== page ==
Take the 2-minute tour ×
Stack Overflow is a question and answer site for professional and enthusiast programmers. It's 100% free, no registration required.

We have a process that runs a few times a day (via a Windows Service) and can also be invoked at anytime by an administrator level user (through a web app). This process gets a data set from a partner through a web service, then we merge this data with our local copy in our own format. Simple enough.

My question is how this fits into our application design. We have an fairly straight forward Application Services layer that interacts with our repository to deal with our domain objects. The domain is persistence ignorant.

How should this process fit into this architecture? Do we,

  1. Put most logic in the application service? Just have it invoke the 3rd party service, grab our local objects from the repository and do our updates/adds/etc and save back into the repository. Basically just treat the 3rd party service as another repository.
  2. Have the application service grab our local data (don’t worry about data volume for now), pass that into a Domain level service that will call the 3rd party service, merge data as needed, then return a new dataset to the app service to commit into the repository?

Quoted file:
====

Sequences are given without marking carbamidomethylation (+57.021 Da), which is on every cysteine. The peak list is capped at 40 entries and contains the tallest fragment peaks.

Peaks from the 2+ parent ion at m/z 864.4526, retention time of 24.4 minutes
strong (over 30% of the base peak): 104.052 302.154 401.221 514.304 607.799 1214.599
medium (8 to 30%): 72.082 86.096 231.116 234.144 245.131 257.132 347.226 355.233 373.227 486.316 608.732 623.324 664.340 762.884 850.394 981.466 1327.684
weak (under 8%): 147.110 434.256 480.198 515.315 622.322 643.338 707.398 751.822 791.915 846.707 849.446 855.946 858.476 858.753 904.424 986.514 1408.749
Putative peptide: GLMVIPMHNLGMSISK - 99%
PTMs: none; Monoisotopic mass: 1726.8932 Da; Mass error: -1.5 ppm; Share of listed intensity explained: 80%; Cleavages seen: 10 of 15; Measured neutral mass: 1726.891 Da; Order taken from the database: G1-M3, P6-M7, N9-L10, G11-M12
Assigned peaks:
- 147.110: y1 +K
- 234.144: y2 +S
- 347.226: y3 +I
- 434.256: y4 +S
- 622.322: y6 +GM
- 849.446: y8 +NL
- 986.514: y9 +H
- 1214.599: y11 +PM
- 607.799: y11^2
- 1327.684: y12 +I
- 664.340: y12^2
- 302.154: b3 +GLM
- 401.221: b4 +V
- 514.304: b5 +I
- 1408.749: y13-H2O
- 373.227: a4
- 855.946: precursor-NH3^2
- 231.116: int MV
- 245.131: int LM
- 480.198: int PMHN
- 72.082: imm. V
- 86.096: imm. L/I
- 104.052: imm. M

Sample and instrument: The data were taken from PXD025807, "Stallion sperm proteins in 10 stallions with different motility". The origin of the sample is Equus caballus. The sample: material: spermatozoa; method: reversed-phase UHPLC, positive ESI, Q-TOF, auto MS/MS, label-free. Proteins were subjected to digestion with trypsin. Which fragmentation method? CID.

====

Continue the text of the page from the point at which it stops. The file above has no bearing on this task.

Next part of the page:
3. Other options…
share|improve this question

1 Answer 1

up vote 0 down vote accepted

I would try out the Remote Service Gateway "pattern".
Below is a link to the concept, all be it, from the perspective of Ajax - not a process. However, when I first saw the concept presented at Dobbs Architecture and Design world in 2006 the example was more like your case - a service calling out once a while.


The example in the link provides the basics. In that case, it doesn't have to do translation. However, the Gateway can be broken into different pieces so that it includes a translation layer or data merge layer.

I have had success with this approach.

share|improve this answer

Your Answer


By posting your answer, you agree to the privacy policy and terms of service.

Not the answer you're looking for? Browse other questions tagged or ask your own question.